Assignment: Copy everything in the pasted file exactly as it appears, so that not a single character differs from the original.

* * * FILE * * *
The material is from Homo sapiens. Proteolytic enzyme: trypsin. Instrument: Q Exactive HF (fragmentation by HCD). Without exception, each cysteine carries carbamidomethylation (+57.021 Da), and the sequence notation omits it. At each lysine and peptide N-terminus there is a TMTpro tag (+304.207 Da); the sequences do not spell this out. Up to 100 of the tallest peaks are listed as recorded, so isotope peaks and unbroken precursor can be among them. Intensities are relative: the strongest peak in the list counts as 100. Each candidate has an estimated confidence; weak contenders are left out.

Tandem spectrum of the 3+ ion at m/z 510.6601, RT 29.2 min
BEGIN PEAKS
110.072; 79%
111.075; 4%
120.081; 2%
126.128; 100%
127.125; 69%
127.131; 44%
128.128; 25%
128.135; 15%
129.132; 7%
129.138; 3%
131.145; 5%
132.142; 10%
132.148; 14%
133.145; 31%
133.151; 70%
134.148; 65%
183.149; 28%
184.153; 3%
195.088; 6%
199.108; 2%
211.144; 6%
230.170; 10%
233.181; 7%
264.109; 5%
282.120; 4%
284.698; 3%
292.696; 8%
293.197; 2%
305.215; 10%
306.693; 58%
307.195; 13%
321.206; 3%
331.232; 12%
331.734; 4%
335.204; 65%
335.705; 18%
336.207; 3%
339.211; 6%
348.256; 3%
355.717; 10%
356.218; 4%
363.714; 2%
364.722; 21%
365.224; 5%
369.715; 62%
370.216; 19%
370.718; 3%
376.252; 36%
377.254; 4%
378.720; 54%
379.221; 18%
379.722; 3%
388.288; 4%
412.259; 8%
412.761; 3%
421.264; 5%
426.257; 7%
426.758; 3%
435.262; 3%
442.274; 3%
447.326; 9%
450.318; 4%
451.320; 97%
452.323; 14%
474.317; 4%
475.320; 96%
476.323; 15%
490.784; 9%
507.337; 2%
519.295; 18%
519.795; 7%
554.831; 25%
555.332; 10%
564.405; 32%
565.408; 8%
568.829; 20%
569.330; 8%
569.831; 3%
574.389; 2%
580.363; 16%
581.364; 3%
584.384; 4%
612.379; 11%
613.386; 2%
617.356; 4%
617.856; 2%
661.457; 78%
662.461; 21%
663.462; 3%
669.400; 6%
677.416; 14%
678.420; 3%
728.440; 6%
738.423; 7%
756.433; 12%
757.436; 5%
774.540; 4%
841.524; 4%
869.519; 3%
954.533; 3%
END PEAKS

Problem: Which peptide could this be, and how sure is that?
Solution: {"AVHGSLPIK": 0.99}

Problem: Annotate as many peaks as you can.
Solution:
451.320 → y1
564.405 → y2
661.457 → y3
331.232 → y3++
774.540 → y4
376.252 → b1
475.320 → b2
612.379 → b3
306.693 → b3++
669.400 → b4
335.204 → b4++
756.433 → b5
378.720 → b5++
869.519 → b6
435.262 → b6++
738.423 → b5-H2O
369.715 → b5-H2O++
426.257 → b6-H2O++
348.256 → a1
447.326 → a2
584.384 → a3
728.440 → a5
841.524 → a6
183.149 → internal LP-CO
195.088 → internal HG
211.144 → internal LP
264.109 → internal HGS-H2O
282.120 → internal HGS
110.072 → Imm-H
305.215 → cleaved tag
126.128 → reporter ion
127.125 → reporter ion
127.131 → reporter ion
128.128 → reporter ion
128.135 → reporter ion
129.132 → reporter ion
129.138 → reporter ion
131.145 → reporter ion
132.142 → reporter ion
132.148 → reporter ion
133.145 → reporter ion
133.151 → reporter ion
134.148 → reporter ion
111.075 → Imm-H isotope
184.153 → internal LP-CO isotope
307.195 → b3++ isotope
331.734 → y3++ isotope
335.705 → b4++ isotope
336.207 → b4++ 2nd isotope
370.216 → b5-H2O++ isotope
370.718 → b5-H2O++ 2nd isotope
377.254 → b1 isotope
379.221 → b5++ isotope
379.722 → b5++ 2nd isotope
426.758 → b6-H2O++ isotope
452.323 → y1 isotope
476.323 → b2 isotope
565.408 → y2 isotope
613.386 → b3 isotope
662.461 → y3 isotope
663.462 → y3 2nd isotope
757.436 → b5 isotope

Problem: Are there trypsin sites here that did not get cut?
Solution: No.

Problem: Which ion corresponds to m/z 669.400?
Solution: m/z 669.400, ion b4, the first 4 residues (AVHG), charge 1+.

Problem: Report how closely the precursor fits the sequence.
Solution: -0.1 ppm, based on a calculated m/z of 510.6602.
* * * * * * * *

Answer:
The material is from Homo sapiens. Proteolytic enzyme: trypsin. Instrument: Q Exactive HF (fragmentation by HCD). Without exception, each cysteine carries carbamidomethylation (+57.021 Da), and the sequence notation omits it. At each lysine and peptide N-terminus there is a TMTpro tag (+304.207 Da); the sequences do not spell this out. Up to 100 of the tallest peaks are listed as recorded, so isotope peaks and unbroken precursor can be among them. Intensities are relative: the strongest peak in the list counts as 100. Each candidate has an estimated confidence; weak contenders are left out.

Tandem spectrum of the 3+ ion at m/z 510.6601, RT 29.2 min
BEGIN PEAKS
110.072; 79%
111.075; 4%
120.081; 2%
126.128; 100%
127.125; 69%
127.131; 44%
128.128; 25%
128.135; 15%
129.132; 7%
129.138; 3%
131.145; 5%
132.142; 10%
132.148; 14%
133.145; 31%
133.151; 70%
134.148; 65%
183.149; 28%
184.153; 3%
195.088; 6%
199.108; 2%
211.144; 6%
230.170; 10%
233.181; 7%
264.109; 5%
282.120; 4%
284.698; 3%
292.696; 8%
293.197; 2%
305.215; 10%
306.693; 58%
307.195; 13%
321.206; 3%
331.232; 12%
331.734; 4%
335.204; 65%
335.705; 18%
336.207; 3%
339.211; 6%
348.256; 3%
355.717; 10%
356.218; 4%
363.714; 2%
364.722; 21%
365.224; 5%
369.715; 62%
370.216; 19%
370.718; 3%
376.252; 36%
377.254; 4%
378.720; 54%
379.221; 18%
379.722; 3%
388.288; 4%
412.259; 8%
412.761; 3%
421.264; 5%
426.257; 7%
426.758; 3%
435.262; 3%
442.274; 3%
447.326; 9%
450.318; 4%
451.320; 97%
452.323; 14%
474.317; 4%
475.320; 96%
476.323; 15%
490.784; 9%
507.337; 2%
519.295; 18%
519.795; 7%
554.831; 25%
555.332; 10%
564.405; 32%
565.408; 8%
568.829; 20%
569.330; 8%
569.831; 3%
574.389; 2%
580.363; 16%
581.364; 3%
584.384; 4%
612.379; 11%
613.386; 2%
617.356; 4%
617.856; 2%
661.457; 78%
662.461; 21%
663.462; 3%
669.400; 6%
677.416; 14%
678.420; 3%
728.440; 6%
738.423; 7%
756.433; 12%
757.436; 5%
774.540; 4%
841.524; 4%
869.519; 3%
954.533; 3%
END PEAKS

Problem: Which peptide could this be, and how sure is that?
Solution: {"AVHGSLPIK": 0.99}

Problem: Annotate as many peaks as you can.
Solution:
451.320 → y1
564.405 → y2
661.457 → y3
331.232 → y3++
774.540 → y4
376.252 → b1
475.320 → b2
612.379 → b3
306.693 → b3++
669.400 → b4
335.204 → b4++
756.433 → b5
378.720 → b5++
869.519 → b6
435.262 → b6++
738.423 → b5-H2O
369.715 → b5-H2O++
426.257 → b6-H2O++
348.256 → a1
447.326 → a2
584.384 → a3
728.440 → a5
841.524 → a6
183.149 → internal LP-CO
195.088 → internal HG
211.144 → internal LP
264.109 → internal HGS-H2O
282.120 → internal HGS
110.072 → Imm-H
305.215 → cleaved tag
126.128 → reporter ion
127.125 → reporter ion
127.131 → reporter ion
128.128 → reporter ion
128.135 → reporter ion
129.132 → reporter ion
129.138 → reporter ion
131.145 → reporter ion
132.142 → reporter ion
132.148 → reporter ion
133.145 → reporter ion
133.151 → reporter ion
134.148 → reporter ion
111.075 → Imm-H isotope
184.153 → internal LP-CO isotope
307.195 → b3++ isotope
331.734 → y3++ isotope
335.705 → b4++ isotope
336.207 → b4++ 2nd isotope
370.216 → b5-H2O++ isotope
370.718 → b5-H2O++ 2nd isotope
377.254 → b1 isotope
379.221 → b5++ isotope
379.722 → b5++ 2nd isotope
426.758 → b6-H2O++ isotope
452.323 → y1 isotope
476.323 → b2 isotope
565.408 → y2 isotope
613.386 → b3 isotope
662.461 → y3 isotope
663.462 → y3 2nd isotope
757.436 → b5 isotope

Problem: Are there trypsin sites here that did not get cut?
Solution: No.

Problem: Which ion corresponds to m/z 669.400?
Solution: m/z 669.400, ion b4, the first 4 residues (AVHG), charge 1+.

Problem: Report how closely the precursor fits the sequence.
Solution: -0.1 ppm, based on a calculated m/z of 510.6602.